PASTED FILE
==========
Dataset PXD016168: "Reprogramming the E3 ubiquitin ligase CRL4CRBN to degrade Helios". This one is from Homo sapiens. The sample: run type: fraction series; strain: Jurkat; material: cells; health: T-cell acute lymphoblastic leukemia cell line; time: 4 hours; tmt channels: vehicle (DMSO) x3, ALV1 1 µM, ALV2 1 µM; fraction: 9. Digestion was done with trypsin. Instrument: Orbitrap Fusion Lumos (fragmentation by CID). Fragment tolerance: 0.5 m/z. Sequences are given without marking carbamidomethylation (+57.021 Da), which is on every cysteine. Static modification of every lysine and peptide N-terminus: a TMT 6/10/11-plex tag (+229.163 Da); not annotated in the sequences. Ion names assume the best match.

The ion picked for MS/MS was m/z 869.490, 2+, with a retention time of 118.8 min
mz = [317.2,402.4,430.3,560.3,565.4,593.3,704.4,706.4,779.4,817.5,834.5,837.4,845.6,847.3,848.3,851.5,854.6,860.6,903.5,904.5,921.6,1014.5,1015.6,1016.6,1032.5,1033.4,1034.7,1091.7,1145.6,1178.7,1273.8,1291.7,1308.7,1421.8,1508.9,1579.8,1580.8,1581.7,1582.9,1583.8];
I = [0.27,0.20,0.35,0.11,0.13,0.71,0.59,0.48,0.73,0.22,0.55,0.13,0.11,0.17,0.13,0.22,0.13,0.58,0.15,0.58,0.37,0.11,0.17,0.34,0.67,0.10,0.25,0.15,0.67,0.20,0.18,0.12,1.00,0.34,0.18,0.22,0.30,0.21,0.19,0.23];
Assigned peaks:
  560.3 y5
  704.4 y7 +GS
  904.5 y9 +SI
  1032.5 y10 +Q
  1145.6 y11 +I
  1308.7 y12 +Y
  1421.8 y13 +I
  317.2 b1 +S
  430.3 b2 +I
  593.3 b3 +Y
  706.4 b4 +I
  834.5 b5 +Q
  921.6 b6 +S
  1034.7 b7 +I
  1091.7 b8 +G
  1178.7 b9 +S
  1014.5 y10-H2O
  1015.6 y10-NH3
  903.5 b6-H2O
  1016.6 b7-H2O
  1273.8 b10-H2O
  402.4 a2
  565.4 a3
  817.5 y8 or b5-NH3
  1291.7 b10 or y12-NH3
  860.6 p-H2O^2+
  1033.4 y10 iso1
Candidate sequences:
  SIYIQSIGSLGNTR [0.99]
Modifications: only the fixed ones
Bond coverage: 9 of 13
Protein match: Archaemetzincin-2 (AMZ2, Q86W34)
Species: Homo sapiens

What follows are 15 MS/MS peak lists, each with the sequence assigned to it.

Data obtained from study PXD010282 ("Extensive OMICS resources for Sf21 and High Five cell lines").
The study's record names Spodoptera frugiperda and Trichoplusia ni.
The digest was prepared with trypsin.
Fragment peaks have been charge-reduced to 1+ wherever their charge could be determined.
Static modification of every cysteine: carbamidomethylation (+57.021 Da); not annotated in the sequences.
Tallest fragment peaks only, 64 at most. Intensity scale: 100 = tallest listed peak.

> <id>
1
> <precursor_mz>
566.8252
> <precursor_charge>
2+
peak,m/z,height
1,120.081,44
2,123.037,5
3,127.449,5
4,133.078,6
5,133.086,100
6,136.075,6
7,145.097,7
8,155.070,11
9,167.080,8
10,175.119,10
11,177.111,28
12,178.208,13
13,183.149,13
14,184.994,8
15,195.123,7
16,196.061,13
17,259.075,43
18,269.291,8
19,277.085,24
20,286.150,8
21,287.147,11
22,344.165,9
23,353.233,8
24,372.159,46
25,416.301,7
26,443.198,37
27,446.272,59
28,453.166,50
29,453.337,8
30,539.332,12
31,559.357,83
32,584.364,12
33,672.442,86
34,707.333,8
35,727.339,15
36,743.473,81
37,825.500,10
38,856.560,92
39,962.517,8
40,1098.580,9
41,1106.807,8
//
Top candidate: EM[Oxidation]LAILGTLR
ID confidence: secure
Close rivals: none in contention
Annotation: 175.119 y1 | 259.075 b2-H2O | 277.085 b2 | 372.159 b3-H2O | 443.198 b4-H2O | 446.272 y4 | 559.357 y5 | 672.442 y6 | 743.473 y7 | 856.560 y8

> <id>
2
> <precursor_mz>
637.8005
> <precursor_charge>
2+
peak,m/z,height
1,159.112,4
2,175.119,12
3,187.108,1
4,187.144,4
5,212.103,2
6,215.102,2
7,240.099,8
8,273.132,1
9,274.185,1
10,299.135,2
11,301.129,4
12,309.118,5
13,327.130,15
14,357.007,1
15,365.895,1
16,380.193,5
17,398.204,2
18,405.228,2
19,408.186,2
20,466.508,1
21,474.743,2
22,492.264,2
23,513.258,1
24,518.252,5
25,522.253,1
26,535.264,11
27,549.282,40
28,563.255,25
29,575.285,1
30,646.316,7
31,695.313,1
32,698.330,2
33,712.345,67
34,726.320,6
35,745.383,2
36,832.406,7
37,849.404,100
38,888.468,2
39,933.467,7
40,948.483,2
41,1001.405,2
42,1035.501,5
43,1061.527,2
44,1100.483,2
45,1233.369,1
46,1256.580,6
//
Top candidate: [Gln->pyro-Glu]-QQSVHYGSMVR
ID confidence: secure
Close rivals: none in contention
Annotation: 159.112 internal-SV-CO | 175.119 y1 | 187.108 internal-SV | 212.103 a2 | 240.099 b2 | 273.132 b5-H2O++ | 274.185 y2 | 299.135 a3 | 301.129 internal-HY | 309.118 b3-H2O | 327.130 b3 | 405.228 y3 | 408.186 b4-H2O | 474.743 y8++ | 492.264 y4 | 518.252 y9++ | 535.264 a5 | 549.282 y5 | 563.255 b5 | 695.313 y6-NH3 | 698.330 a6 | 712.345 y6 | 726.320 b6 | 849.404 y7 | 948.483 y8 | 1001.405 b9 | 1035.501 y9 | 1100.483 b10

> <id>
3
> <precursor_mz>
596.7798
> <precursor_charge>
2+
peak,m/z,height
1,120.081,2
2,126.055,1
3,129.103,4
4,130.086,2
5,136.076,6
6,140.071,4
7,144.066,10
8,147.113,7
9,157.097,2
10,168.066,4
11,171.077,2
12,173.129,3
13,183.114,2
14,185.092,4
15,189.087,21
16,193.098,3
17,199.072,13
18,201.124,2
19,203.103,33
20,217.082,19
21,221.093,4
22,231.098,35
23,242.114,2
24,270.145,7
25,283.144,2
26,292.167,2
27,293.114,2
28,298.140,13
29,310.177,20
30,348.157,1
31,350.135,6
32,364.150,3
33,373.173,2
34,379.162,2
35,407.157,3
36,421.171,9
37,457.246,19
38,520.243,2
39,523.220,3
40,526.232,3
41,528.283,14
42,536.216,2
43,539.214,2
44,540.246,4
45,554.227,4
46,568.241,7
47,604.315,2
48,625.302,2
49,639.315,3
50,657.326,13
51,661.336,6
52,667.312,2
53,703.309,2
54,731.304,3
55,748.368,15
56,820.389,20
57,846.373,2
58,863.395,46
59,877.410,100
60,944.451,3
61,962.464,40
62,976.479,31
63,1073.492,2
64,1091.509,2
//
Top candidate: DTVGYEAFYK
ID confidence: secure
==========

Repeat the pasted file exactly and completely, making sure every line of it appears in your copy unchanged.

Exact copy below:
Dataset PXD016168: "Reprogramming the E3 ubiquitin ligase CRL4CRBN to degrade Helios". This one is from Homo sapiens. The sample: run type: fraction series; strain: Jurkat; material: cells; health: T-cell acute lymphoblastic leukemia cell line; time: 4 hours; tmt channels: vehicle (DMSO) x3, ALV1 1 µM, ALV2 1 µM; fraction: 9. Digestion was done with trypsin. Instrument: Orbitrap Fusion Lumos (fragmentation by CID). Fragment tolerance: 0.5 m/z. Sequences are given without marking carbamidomethylation (+57.021 Da), which is on every cysteine. Static modification of every lysine and peptide N-terminus: a TMT 6/10/11-plex tag (+229.163 Da); not annotated in the sequences. Ion names assume the best match.

The ion picked for MS/MS was m/z 869.490, 2+, with a retention time of 118.8 min
mz = [317.2,402.4,430.3,560.3,565.4,593.3,704.4,706.4,779.4,817.5,834.5,837.4,845.6,847.3,848.3,851.5,854.6,860.6,903.5,904.5,921.6,1014.5,1015.6,1016.6,1032.5,1033.4,1034.7,1091.7,1145.6,1178.7,1273.8,1291.7,1308.7,1421.8,1508.9,1579.8,1580.8,1581.7,1582.9,1583.8];
I = [0.27,0.20,0.35,0.11,0.13,0.71,0.59,0.48,0.73,0.22,0.55,0.13,0.11,0.17,0.13,0.22,0.13,0.58,0.15,0.58,0.37,0.11,0.17,0.34,0.67,0.10,0.25,0.15,0.67,0.20,0.18,0.12,1.00,0.34,0.18,0.22,0.30,0.21,0.19,0.23];
Assigned peaks:
  560.3 y5
  704.4 y7 +GS
  904.5 y9 +SI
  1032.5 y10 +Q
  1145.6 y11 +I
  1308.7 y12 +Y
  1421.8 y13 +I
  317.2 b1 +S
  430.3 b2 +I
  593.3 b3 +Y
  706.4 b4 +I
  834.5 b5 +Q
  921.6 b6 +S
  1034.7 b7 +I
  1091.7 b8 +G
  1178.7 b9 +S
  1014.5 y10-H2O
  1015.6 y10-NH3
  903.5 b6-H2O
  1016.6 b7-H2O
  1273.8 b10-H2O
  402.4 a2
  565.4 a3
  817.5 y8 or b5-NH3
  1291.7 b10 or y12-NH3
  860.6 p-H2O^2+
  1033.4 y10 iso1
Candidate sequences:
  SIYIQSIGSLGNTR [0.99]
Modifications: only the fixed ones
Bond coverage: 9 of 13
Protein match: Archaemetzincin-2 (AMZ2, Q86W34)
Species: Homo sapiens

What follows are 15 MS/MS peak lists, each with the sequence assigned to it.

Data obtained from study PXD010282 ("Extensive OMICS resources for Sf21 and High Five cell lines").
The study's record names Spodoptera frugiperda and Trichoplusia ni.
The digest was prepared with trypsin.
Fragment peaks have been charge-reduced to 1+ wherever their charge could be determined.
Static modification of every cysteine: carbamidomethylation (+57.021 Da); not annotated in the sequences.
Tallest fragment peaks only, 64 at most. Intensity scale: 100 = tallest listed peak.

> <id>
1
> <precursor_mz>
566.8252
> <precursor_charge>
2+
peak,m/z,height
1,120.081,44
2,123.037,5
3,127.449,5
4,133.078,6
5,133.086,100
6,136.075,6
7,145.097,7
8,155.070,11
9,167.080,8
10,175.119,10
11,177.111,28
12,178.208,13
13,183.149,13
14,184.994,8
15,195.123,7
16,196.061,13
17,259.075,43
18,269.291,8
19,277.085,24
20,286.150,8
21,287.147,11
22,344.165,9
23,353.233,8
24,372.159,46
25,416.301,7
26,443.198,37
27,446.272,59
28,453.166,50
29,453.337,8
30,539.332,12
31,559.357,83
32,584.364,12
33,672.442,86
34,707.333,8
35,727.339,15
36,743.473,81
37,825.500,10
38,856.560,92
39,962.517,8
40,1098.580,9
41,1106.807,8
//
Top candidate: EM[Oxidation]LAILGTLR
ID confidence: secure
Close rivals: none in contention
Annotation: 175.119 y1 | 259.075 b2-H2O | 277.085 b2 | 372.159 b3-H2O | 443.198 b4-H2O | 446.272 y4 | 559.357 y5 | 672.442 y6 | 743.473 y7 | 856.560 y8

> <id>
2
> <precursor_mz>
637.8005
> <precursor_charge>
2+
peak,m/z,height
1,159.112,4
2,175.119,12
3,187.108,1
4,187.144,4
5,212.103,2
6,215.102,2
7,240.099,8
8,273.132,1
9,274.185,1
10,299.135,2
11,301.129,4
12,309.118,5
13,327.130,15
14,357.007,1
15,365.895,1
16,380.193,5
17,398.204,2
18,405.228,2
19,408.186,2
20,466.508,1
21,474.743,2
22,492.264,2
23,513.258,1
24,518.252,5
25,522.253,1
26,535.264,11
27,549.282,40
28,563.255,25
29,575.285,1
30,646.316,7
31,695.313,1
32,698.330,2
33,712.345,67
34,726.320,6
35,745.383,2
36,832.406,7
37,849.404,100
38,888.468,2
39,933.467,7
40,948.483,2
41,1001.405,2
42,1035.501,5
43,1061.527,2
44,1100.483,2
45,1233.369,1
46,1256.580,6
//
Top candidate: [Gln->pyro-Glu]-QQSVHYGSMVR
ID confidence: secure
Close rivals: none in contention
Annotation: 159.112 internal-SV-CO | 175.119 y1 | 187.108 internal-SV | 212.103 a2 | 240.099 b2 | 273.132 b5-H2O++ | 274.185 y2 | 299.135 a3 | 301.129 internal-HY | 309.118 b3-H2O | 327.130 b3 | 405.228 y3 | 408.186 b4-H2O | 474.743 y8++ | 492.264 y4 | 518.252 y9++ | 535.264 a5 | 549.282 y5 | 563.255 b5 | 695.313 y6-NH3 | 698.330 a6 | 712.345 y6 | 726.320 b6 | 849.404 y7 | 948.483 y8 | 1001.405 b9 | 1035.501 y9 | 1100.483 b10

> <id>
3
> <precursor_mz>
596.7798
> <precursor_charge>
2+
peak,m/z,height
1,120.081,2
2,126.055,1
3,129.103,4
4,130.086,2
5,136.076,6
6,140.071,4
7,144.066,10
8,147.113,7
9,157.097,2
10,168.066,4
11,171.077,2
12,173.129,3
13,183.114,2
14,185.092,4
15,189.087,21
16,193.098,3
17,199.072,13
18,201.124,2
19,203.103,33
20,217.082,19
21,221.093,4
22,231.098,35
23,242.114,2
24,270.145,7
25,283.144,2
26,292.167,2
27,293.114,2
28,298.140,13
29,310.177,20
30,348.157,1
31,350.135,6
32,364.150,3
33,373.173,2
34,379.162,2
35,407.157,3
36,421.171,9
37,457.246,19
38,520.243,2
39,523.220,3
40,526.232,3
41,528.283,14
42,536.216,2
43,539.214,2
44,540.246,4
45,554.227,4
46,568.241,7
47,604.315,2
48,625.302,2
49,639.315,3
50,657.326,13
51,661.336,6
52,667.312,2
53,703.309,2
54,731.304,3
55,748.368,15
56,820.389,20
57,846.373,2
58,863.395,46
59,877.410,100
60,944.451,3
61,962.464,40
62,976.479,31
63,1073.492,2
64,1091.509,2
//
Top candidate: DTVGYEAFYK
ID confidence: secure